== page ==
We’ve lived and worked through one of the longest economic expansions in history. So what’s coming next? The more I study it, the more confused I get – but here are some of the facts and trends as I see them.
The US Consumer is strong and is keeping our economy growing. The unemployment rate remains below 4%. Gross Domestic Product is still above 2%, and the stock market continues to push all-time highs. On the other side of that coin, there’s still a lot of economic uncertainty. We have an ongoing trade war with China. International central banks are keeping their interest rates below zero. The US Federal Bank is balancing between a strong US dollar, a strong economy and a political push for lower interest rates.
Confused? Me too. I study the construction numbers that I understand – the Architectural Billing Index (ABI), the Associated Builders and Contractors’ Backlog Indicator, and the FMI Non-Residential Construction Indicator NRCI). These three indicators are generated by industry-specific groups taking surveys from their members. I participate in both the ABC and FMI surveys.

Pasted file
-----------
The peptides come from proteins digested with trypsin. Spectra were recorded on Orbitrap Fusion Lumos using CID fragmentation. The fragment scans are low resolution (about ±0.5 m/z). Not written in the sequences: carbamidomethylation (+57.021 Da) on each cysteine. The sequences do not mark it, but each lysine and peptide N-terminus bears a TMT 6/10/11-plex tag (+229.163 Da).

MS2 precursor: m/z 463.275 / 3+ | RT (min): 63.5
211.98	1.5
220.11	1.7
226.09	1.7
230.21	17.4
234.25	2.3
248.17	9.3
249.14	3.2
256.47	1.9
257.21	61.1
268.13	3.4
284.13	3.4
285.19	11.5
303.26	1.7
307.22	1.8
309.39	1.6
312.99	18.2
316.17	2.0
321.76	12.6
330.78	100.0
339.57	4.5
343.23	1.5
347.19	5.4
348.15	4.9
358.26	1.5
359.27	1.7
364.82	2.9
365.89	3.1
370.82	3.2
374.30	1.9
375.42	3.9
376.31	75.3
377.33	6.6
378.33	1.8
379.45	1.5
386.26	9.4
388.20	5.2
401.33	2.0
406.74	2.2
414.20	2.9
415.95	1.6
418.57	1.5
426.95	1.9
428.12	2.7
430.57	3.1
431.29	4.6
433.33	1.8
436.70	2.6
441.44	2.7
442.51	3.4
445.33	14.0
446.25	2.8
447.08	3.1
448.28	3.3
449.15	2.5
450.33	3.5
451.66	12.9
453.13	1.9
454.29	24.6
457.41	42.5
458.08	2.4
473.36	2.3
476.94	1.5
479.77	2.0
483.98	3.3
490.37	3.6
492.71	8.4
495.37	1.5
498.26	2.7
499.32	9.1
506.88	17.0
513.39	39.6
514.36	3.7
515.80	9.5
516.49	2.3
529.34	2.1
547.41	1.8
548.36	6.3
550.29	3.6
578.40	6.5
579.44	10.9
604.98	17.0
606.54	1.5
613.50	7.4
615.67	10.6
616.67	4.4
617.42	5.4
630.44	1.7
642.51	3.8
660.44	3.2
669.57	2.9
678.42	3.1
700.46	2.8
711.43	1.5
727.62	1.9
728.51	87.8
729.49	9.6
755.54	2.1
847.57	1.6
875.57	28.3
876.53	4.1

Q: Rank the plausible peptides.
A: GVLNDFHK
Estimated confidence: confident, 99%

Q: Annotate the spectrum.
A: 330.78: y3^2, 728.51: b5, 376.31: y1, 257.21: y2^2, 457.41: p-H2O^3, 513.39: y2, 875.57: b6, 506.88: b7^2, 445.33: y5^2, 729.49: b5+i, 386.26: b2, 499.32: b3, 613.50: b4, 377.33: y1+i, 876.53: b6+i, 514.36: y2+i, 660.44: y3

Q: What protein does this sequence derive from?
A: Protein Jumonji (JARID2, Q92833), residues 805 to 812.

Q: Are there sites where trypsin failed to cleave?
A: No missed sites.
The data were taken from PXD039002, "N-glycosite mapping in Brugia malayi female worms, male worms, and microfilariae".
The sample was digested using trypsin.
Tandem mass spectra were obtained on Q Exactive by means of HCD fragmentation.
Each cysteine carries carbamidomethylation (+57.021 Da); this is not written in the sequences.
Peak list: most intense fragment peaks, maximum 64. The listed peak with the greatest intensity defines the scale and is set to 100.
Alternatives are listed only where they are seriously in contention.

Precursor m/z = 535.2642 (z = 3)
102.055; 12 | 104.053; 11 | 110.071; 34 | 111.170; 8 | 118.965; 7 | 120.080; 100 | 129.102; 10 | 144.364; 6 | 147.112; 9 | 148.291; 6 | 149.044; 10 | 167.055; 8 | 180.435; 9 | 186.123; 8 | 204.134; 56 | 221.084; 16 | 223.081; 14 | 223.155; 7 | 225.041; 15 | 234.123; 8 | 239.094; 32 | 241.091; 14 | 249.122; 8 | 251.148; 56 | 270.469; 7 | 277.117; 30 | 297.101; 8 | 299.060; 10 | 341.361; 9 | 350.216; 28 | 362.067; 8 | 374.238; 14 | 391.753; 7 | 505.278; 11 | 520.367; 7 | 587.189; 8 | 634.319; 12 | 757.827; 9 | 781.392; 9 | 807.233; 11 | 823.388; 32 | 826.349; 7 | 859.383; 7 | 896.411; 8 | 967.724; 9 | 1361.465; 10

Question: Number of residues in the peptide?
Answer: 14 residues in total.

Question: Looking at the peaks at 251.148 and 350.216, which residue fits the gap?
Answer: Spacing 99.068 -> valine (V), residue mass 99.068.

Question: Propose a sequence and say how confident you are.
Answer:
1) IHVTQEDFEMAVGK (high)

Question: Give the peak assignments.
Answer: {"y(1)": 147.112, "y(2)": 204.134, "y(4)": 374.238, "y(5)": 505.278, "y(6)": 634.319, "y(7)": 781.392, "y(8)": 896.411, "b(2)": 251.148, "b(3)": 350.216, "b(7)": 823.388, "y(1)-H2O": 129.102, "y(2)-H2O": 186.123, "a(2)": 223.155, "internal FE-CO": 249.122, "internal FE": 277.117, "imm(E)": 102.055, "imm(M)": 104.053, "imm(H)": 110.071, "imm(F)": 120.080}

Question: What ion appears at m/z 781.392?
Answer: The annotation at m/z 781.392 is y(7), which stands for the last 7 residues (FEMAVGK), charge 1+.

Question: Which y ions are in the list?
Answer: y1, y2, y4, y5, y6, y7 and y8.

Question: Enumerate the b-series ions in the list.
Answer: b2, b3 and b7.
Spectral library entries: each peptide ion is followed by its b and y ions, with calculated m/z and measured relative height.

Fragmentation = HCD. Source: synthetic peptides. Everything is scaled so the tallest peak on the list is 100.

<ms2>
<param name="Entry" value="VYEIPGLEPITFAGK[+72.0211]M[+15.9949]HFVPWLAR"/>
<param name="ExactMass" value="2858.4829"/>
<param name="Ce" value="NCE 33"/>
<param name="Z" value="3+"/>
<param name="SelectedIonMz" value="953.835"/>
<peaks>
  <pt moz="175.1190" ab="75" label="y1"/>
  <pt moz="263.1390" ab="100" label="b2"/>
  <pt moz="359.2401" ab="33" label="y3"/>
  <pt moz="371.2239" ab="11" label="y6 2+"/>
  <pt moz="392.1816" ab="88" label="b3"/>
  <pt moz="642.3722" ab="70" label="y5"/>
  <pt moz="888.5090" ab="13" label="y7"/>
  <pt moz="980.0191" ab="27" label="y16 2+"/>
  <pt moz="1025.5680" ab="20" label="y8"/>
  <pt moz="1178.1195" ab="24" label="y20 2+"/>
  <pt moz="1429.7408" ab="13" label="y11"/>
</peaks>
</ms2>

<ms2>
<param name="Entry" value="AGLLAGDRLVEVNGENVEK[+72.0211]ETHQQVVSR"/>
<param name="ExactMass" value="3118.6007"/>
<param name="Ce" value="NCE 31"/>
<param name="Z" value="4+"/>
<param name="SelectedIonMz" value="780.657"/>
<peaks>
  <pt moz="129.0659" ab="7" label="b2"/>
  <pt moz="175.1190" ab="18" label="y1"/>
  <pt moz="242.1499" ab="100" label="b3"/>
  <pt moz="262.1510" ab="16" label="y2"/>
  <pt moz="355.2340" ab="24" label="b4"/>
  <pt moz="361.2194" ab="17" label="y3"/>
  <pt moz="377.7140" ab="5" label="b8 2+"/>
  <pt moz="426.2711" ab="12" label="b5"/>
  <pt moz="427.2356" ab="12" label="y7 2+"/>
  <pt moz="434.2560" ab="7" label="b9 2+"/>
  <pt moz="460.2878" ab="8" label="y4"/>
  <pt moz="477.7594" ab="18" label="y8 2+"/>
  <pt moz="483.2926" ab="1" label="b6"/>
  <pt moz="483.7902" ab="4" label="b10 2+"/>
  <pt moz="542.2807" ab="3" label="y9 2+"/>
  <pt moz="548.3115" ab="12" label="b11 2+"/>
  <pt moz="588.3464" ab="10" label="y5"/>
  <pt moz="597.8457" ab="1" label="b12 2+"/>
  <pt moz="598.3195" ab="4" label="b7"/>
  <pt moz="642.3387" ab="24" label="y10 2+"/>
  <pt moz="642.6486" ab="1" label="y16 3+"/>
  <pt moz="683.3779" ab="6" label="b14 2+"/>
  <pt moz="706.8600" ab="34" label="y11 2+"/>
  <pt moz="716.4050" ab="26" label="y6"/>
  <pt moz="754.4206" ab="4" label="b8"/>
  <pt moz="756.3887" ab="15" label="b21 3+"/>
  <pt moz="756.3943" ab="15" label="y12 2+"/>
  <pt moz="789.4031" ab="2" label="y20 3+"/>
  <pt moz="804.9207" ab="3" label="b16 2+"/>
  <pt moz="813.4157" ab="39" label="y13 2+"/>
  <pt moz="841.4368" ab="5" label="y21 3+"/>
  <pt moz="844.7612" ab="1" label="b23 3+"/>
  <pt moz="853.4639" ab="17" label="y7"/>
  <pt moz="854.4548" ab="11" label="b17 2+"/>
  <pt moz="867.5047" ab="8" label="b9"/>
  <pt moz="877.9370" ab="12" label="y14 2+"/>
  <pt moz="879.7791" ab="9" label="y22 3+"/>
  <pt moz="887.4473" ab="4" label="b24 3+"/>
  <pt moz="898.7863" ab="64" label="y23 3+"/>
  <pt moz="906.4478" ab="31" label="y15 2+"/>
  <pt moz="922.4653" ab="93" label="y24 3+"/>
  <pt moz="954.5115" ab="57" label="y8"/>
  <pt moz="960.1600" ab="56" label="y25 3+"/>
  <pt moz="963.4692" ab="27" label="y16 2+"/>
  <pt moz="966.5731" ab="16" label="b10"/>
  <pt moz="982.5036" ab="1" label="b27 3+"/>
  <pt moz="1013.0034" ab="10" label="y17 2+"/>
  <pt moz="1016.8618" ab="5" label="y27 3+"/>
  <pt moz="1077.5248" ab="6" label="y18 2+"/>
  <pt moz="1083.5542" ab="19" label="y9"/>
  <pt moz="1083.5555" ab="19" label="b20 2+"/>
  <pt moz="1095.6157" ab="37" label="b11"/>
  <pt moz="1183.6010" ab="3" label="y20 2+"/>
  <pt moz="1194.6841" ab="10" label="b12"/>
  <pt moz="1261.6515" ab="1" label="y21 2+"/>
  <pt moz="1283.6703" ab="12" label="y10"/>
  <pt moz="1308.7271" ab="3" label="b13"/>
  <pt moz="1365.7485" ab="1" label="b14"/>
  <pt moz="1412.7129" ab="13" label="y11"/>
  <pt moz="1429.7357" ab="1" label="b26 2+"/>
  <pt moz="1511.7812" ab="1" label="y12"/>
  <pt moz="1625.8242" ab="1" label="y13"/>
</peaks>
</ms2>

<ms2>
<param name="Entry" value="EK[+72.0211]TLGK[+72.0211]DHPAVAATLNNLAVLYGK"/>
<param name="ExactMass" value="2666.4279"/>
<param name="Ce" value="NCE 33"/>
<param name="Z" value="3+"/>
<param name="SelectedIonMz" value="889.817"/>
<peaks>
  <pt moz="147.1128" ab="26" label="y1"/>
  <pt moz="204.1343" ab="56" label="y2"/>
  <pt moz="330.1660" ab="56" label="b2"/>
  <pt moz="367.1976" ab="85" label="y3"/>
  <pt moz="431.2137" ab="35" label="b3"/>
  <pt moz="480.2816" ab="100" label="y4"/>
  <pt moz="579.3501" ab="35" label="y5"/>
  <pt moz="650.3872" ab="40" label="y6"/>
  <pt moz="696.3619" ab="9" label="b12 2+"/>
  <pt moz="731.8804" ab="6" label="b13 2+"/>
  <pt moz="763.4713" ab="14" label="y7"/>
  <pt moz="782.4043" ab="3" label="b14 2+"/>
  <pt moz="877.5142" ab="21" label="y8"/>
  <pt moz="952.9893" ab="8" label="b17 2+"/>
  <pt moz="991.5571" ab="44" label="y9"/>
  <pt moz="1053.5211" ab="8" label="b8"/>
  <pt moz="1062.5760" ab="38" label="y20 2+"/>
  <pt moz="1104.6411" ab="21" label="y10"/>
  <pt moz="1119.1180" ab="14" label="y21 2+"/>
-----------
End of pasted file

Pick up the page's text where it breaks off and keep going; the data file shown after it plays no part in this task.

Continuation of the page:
If I look at the three surveys individually, here is what I think is next.
ABC’s Backlog Indicator has been running very consistent between 8-9 months. I participated in the survey on August 25th and calculated our backlog at 8.8 months. We’ve been between an 8-11 month backlog during the past three years – so I don’t see an immediate concern.
FMI’s NRCI is an executive opinion of the construction industry’s health. Above 50 is positive, and tends to fluctuate between low-40s and high-50s. This current survey results of 53.3 support the results seen in the ABC Backlog survey. Together these two measurements show a construction industry that continues at a steady, positive pace.
However, the true lead indicator for our industry is the AIA Architectural Billings Index. This survey has a baseline of 50. If fees are growing, the survey results are above 50, and if fees are shrinking, the results are below 50. This indicator is pretty accurate and shows me what construction looks like 8-12 months from now. The past five months shows fees holding steady to decreasing. This tells me that I am going to have to work harder to find construction opportunities in the spring of 2020.
Moving forward, I will keep a close watch on the ABI and our backlog levels to see how they correlate. I will share some of the early results in the 3rd Quarter Economic Indicator report.
I invite you to share what you see from these three indicators (ABC Backlog Indicator, AIA ABI, FMI NRCI). Where do you think the economy is going next?